Shopping & Sight-Seeing: I always go to Merkato, as do many tourists. The leather stuff in Addis is always a plus and as are the imported original Italian Suits (which I don’t wear) that are priced that much better than in Nairobi. Most tourists buy local wear, artifacts etc.

Also go to Langano and Awassa to enjoy some lake side action, and Gondar & Lalibella for history. But, ironically, I’ve never been to any of these places, but my opportunity will come one day.

Business & Infrastructure: – Electricity is not very reliable. There are major blackouts during the day and a lot of people have backup generators if they can afford it. The guest house I stayed at had a generator, so we were not in the dark for more than two minutes which was nice.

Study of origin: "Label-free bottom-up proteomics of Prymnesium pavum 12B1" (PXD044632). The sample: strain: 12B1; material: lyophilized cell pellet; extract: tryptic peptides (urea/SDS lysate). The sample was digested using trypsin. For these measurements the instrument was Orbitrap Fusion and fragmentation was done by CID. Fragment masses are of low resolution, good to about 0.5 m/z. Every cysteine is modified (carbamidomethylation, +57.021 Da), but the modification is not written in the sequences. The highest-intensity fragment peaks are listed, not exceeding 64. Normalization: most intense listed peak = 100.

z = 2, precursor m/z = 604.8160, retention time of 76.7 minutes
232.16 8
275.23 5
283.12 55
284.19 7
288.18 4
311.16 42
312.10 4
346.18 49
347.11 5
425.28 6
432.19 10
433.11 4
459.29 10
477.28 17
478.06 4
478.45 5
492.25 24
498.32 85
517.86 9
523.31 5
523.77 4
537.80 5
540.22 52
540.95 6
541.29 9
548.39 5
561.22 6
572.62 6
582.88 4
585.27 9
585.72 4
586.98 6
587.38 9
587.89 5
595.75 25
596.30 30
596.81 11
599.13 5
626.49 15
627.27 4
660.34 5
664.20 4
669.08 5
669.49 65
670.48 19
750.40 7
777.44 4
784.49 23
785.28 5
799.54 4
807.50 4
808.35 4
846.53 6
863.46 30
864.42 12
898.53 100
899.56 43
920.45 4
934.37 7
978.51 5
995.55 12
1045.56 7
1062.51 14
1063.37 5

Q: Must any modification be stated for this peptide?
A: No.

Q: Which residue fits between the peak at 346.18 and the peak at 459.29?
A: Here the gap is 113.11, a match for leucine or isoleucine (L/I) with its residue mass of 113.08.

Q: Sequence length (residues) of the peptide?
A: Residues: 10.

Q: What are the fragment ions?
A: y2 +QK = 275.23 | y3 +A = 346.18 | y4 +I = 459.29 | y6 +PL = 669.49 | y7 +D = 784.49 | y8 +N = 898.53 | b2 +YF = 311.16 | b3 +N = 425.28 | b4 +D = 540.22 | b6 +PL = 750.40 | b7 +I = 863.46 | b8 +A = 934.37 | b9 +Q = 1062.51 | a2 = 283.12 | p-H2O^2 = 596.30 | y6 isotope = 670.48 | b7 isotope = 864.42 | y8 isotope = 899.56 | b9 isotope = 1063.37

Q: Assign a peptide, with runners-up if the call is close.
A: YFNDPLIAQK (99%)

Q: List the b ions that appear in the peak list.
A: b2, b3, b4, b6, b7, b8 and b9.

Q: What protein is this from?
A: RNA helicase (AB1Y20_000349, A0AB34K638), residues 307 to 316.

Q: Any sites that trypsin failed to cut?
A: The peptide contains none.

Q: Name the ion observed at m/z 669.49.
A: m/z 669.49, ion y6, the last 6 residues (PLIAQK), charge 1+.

Opportunities?: Addis is ripe for construction and infrastructure development. If you can get in on that, or even technology work, then you are in a good place. Local product development that can be exported (I hear) is also a big hit, with the government helping with fulfillment.

Shocker: – Last year, (the economy) was good, and there was a lot of activity, but now it seems to have slowed down. With the price cuts, and shortage of food items, like sugar, cereals, and cooking oil, the economy seemed to have reverted back to the old days.

– But the construction boom is insane, and property prices I noted are quite high. In short, property prices don’t match up to the economy.